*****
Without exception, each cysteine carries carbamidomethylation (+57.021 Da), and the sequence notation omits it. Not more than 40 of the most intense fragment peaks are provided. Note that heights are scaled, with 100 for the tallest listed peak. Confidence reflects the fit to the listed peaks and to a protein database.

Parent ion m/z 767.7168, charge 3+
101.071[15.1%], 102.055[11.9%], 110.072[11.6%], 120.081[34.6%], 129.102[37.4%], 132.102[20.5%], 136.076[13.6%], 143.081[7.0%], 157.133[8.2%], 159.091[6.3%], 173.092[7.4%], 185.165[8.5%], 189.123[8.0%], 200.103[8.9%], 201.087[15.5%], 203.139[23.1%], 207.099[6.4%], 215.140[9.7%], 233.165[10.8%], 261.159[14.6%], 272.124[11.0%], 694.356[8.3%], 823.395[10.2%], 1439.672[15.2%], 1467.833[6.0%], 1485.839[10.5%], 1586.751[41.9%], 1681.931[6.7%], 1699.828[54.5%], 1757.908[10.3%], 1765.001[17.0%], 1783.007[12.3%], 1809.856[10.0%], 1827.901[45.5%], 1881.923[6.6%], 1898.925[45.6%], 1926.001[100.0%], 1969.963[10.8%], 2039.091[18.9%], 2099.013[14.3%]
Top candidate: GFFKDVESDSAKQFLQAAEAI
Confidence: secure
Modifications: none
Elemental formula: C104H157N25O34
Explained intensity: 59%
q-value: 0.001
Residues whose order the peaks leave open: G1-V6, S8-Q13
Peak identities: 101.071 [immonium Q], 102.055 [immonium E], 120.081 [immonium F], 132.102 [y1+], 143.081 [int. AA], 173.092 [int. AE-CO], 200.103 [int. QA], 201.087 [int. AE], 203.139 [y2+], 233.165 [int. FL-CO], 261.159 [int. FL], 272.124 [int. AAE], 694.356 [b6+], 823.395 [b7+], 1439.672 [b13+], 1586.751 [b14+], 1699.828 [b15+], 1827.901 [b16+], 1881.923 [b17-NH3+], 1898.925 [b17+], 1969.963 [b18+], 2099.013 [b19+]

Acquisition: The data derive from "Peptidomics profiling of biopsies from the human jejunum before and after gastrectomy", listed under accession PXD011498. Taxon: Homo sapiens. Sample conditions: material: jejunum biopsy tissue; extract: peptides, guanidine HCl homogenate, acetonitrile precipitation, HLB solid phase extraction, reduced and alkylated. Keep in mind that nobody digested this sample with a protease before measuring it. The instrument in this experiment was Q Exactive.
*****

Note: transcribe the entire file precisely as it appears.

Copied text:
Without exception, each cysteine carries carbamidomethylation (+57.021 Da), and the sequence notation omits it. Not more than 40 of the most intense fragment peaks are provided. Note that heights are scaled, with 100 for the tallest listed peak. Confidence reflects the fit to the listed peaks and to a protein database.

Parent ion m/z 767.7168, charge 3+
101.071[15.1%], 102.055[11.9%], 110.072[11.6%], 120.081[34.6%], 129.102[37.4%], 132.102[20.5%], 136.076[13.6%], 143.081[7.0%], 157.133[8.2%], 159.091[6.3%], 173.092[7.4%], 185.165[8.5%], 189.123[8.0%], 200.103[8.9%], 201.087[15.5%], 203.139[23.1%], 207.099[6.4%], 215.140[9.7%], 233.165[10.8%], 261.159[14.6%], 272.124[11.0%], 694.356[8.3%], 823.395[10.2%], 1439.672[15.2%], 1467.833[6.0%], 1485.839[10.5%], 1586.751[41.9%], 1681.931[6.7%], 1699.828[54.5%], 1757.908[10.3%], 1765.001[17.0%], 1783.007[12.3%], 1809.856[10.0%], 1827.901[45.5%], 1881.923[6.6%], 1898.925[45.6%], 1926.001[100.0%], 1969.963[10.8%], 2039.091[18.9%], 2099.013[14.3%]
Top candidate: GFFKDVESDSAKQFLQAAEAI
Confidence: secure
Modifications: none
Elemental formula: C104H157N25O34
Explained intensity: 59%
q-value: 0.001
Residues whose order the peaks leave open: G1-V6, S8-Q13
Peak identities: 101.071 [immonium Q], 102.055 [immonium E], 120.081 [immonium F], 132.102 [y1+], 143.081 [int. AA], 173.092 [int. AE-CO], 200.103 [int. QA], 201.087 [int. AE], 203.139 [y2+], 233.165 [int. FL-CO], 261.159 [int. FL], 272.124 [int. AAE], 694.356 [b6+], 823.395 [b7+], 1439.672 [b13+], 1586.751 [b14+], 1699.828 [b15+], 1827.901 [b16+], 1881.923 [b17-NH3+], 1898.925 [b17+], 1969.963 [b18+], 2099.013 [b19+]

Acquisition: The data derive from "Peptidomics profiling of biopsies from the human jejunum before and after gastrectomy", listed under accession PXD011498. Taxon: Homo sapiens. Sample conditions: material: jejunum biopsy tissue; extract: peptides, guanidine HCl homogenate, acetonitrile precipitation, HLB solid phase extraction, reduced and alkylated. Keep in mind that nobody digested this sample with a protease before measuring it. The instrument in this experiment was Q Exactive.